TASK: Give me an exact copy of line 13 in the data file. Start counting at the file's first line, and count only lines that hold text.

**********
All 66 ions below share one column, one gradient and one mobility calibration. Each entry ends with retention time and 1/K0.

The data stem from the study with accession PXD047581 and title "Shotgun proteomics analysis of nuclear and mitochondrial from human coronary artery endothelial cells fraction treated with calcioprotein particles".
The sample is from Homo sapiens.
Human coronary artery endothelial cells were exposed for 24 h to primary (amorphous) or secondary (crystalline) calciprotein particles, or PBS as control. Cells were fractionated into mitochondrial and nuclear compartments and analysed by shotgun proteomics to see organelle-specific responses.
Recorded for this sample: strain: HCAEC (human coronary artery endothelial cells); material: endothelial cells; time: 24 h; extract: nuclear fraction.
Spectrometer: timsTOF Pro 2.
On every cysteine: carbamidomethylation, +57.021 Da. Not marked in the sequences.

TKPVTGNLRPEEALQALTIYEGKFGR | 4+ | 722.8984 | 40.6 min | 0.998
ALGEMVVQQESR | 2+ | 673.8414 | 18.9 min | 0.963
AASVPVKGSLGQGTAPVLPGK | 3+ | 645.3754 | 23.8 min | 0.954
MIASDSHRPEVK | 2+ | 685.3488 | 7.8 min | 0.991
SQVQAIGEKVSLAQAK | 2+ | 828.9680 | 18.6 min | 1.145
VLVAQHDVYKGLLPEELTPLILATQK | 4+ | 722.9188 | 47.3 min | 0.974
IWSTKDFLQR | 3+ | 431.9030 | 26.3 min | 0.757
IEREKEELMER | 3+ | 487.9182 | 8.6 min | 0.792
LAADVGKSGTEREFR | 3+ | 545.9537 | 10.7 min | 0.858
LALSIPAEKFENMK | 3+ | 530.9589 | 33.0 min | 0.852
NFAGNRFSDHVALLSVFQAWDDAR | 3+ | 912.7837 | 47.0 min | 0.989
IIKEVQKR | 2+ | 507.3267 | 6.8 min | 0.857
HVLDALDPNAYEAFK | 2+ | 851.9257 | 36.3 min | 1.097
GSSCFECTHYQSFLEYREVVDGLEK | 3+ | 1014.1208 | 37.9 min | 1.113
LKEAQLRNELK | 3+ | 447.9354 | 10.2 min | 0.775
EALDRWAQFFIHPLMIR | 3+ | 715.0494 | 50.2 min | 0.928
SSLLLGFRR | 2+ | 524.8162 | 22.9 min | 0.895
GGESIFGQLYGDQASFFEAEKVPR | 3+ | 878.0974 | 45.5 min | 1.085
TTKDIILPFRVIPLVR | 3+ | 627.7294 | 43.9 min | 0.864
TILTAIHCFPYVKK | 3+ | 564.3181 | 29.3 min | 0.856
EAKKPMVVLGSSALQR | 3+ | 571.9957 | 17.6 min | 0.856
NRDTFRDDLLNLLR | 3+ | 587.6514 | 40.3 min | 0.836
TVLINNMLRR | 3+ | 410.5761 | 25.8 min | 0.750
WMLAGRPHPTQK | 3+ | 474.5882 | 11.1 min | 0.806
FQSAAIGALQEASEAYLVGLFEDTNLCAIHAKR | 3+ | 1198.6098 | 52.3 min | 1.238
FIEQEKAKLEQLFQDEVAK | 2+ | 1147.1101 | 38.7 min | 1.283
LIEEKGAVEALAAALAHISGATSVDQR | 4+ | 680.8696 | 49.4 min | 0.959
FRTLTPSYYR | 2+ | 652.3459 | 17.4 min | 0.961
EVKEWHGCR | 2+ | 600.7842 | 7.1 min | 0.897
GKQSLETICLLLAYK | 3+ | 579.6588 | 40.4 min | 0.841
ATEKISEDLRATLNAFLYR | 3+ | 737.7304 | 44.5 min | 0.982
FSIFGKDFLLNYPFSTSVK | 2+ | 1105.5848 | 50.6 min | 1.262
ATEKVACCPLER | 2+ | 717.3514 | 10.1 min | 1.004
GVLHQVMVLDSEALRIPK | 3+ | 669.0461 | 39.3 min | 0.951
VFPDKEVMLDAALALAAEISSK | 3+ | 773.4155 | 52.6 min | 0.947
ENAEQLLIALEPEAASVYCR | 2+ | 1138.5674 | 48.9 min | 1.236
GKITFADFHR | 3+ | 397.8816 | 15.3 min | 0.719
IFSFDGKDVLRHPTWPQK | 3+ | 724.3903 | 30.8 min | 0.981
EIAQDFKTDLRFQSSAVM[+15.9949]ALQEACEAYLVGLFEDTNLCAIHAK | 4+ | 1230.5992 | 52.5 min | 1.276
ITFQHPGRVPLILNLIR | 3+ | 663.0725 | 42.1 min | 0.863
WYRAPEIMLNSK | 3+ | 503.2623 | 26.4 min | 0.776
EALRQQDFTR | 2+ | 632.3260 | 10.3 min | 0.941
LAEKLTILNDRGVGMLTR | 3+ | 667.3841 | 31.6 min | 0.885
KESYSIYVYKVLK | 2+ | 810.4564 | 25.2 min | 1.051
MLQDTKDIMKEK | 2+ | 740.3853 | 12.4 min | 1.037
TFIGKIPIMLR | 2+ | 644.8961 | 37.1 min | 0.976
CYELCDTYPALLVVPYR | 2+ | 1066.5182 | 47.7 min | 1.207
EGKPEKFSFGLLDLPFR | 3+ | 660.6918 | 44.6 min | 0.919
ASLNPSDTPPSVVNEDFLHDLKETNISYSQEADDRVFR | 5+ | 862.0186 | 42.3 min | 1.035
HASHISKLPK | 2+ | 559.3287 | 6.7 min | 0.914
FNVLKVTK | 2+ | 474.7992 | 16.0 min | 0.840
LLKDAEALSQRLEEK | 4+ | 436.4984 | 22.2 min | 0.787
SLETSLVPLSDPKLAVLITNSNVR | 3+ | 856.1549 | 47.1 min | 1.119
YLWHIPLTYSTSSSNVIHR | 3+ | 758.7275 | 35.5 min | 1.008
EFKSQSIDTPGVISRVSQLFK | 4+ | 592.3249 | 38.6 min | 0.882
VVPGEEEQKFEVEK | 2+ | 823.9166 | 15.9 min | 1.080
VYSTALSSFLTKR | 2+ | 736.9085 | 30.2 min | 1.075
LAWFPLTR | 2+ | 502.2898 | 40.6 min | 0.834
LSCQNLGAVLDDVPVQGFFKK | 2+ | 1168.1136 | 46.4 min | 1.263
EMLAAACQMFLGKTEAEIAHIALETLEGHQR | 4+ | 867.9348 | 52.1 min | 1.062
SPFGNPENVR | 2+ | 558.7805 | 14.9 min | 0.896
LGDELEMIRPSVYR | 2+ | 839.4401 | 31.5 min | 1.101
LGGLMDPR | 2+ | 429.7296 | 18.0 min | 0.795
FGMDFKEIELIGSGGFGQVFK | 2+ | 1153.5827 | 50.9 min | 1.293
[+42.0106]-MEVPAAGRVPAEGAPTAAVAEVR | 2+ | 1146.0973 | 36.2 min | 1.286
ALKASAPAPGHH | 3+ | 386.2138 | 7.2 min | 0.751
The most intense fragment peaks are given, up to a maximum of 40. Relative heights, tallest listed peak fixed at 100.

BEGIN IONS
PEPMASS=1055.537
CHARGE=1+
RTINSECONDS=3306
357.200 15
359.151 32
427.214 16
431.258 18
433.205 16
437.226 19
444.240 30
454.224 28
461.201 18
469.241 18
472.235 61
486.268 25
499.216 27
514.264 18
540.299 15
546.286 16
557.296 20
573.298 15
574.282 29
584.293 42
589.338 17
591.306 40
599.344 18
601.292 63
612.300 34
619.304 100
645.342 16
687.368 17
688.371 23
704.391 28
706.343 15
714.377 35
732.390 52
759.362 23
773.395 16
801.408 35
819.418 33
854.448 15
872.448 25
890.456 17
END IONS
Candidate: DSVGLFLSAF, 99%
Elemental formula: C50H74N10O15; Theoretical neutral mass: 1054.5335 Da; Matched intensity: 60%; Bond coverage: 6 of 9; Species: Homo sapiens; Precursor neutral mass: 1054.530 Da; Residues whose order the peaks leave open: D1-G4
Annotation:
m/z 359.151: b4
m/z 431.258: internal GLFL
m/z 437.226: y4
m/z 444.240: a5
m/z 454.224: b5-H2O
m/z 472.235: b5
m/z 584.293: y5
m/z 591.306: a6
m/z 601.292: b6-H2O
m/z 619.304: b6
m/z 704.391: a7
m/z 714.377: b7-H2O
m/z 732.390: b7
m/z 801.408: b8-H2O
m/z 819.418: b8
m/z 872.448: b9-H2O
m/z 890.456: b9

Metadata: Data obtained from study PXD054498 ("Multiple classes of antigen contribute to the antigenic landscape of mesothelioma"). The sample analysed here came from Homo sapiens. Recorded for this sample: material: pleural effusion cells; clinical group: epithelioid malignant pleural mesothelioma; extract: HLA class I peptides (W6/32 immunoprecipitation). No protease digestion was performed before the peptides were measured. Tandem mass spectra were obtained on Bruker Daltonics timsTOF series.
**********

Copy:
VLVAQHDVYKGLLPEELTPLILATQK | 4+ | 722.9188 | 47.3 min | 0.974